Sleep and Diabetes
From the U.S. Department of Health and Human Services, I’m Ira Dreyfuss with HHS HealthBeat.
There are indications that a good night’s sleep may reduce your risk of diabetes. Lisa Rafalson of the University at Buffalo in New York saw them in six years of data on sleep habits.
Rafalson compared people who got less than 6 hours of sleep a night during the work week to those who got 6 to 8 hours. She looked at their blood sugar, or glucose, levels. Elevated levels could indicate risk of diabetes.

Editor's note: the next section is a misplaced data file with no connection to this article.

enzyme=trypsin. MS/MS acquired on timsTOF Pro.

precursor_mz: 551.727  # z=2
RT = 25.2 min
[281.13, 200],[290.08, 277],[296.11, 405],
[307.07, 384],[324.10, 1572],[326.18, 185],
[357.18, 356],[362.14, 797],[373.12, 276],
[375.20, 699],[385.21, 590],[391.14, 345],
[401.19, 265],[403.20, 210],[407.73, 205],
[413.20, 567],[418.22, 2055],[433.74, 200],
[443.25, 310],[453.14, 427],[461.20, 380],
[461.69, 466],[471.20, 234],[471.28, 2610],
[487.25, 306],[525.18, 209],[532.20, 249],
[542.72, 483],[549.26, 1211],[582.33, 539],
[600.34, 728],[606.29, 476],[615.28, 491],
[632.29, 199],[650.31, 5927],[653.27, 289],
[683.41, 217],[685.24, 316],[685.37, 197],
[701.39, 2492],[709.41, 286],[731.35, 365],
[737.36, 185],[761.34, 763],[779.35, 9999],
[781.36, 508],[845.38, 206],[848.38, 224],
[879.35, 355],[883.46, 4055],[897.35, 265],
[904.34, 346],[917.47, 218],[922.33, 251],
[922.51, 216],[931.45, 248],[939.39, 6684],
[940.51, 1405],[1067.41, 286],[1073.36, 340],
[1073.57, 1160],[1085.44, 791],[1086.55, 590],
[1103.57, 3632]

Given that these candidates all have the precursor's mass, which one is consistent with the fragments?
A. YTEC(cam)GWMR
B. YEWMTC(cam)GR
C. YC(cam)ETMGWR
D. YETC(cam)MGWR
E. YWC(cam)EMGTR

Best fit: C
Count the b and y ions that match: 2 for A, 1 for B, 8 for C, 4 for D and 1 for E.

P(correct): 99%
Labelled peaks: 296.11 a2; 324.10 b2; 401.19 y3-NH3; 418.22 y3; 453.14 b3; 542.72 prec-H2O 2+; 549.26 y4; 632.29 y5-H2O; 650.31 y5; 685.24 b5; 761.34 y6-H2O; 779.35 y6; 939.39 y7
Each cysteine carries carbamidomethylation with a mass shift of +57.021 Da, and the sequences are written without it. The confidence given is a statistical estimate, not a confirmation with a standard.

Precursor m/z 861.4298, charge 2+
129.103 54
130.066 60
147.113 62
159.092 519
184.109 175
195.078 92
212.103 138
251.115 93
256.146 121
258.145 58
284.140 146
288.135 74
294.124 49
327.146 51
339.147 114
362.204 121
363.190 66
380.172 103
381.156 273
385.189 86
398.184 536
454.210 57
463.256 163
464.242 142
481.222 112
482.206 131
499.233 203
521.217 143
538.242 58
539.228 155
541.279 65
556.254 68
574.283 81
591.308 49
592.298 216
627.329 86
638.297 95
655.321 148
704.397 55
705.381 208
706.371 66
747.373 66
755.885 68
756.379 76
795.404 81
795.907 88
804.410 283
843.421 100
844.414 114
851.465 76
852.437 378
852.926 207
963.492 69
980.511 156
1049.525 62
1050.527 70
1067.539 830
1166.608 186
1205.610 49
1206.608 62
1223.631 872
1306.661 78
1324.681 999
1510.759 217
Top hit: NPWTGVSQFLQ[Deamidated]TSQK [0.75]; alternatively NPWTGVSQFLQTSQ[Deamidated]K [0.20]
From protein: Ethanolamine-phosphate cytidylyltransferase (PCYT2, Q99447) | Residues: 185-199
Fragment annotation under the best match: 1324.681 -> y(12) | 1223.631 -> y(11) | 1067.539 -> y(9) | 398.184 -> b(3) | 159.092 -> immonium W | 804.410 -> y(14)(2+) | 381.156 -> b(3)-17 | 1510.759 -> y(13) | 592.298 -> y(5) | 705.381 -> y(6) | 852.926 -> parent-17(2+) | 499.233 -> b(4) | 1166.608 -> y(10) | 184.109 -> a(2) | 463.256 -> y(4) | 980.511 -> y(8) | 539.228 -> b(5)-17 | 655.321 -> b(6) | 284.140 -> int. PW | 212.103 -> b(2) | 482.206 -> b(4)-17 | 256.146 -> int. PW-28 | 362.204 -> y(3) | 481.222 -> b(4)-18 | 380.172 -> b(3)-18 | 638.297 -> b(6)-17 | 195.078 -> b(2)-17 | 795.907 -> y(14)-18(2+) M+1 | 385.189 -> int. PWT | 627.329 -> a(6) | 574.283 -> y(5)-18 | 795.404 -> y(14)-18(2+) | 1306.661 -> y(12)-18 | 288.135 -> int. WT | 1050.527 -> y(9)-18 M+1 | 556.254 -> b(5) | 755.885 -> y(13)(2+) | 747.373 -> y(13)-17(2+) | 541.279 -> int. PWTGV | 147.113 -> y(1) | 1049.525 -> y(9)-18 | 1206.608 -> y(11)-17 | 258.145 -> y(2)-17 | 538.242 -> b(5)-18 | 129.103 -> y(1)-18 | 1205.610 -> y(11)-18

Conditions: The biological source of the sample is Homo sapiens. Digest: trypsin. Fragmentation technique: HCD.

[Lisa Rafalson speaks] ``People who reported sleeping, on average, less than 6 hours a night were found to be four and one half times more likely to have elevated glucose levels.’’
Rafalson says it could be another reason for people to get adequate sleep.
The study supported by the National Institutes of Health was presented at an American Heart Association conference.
Learn more at hhs.gov.HHS HealthBeat is a production of the U.S. Department of Health and Human Services. I’m Ira Dreyfuss.
Last revised: May 7, 2011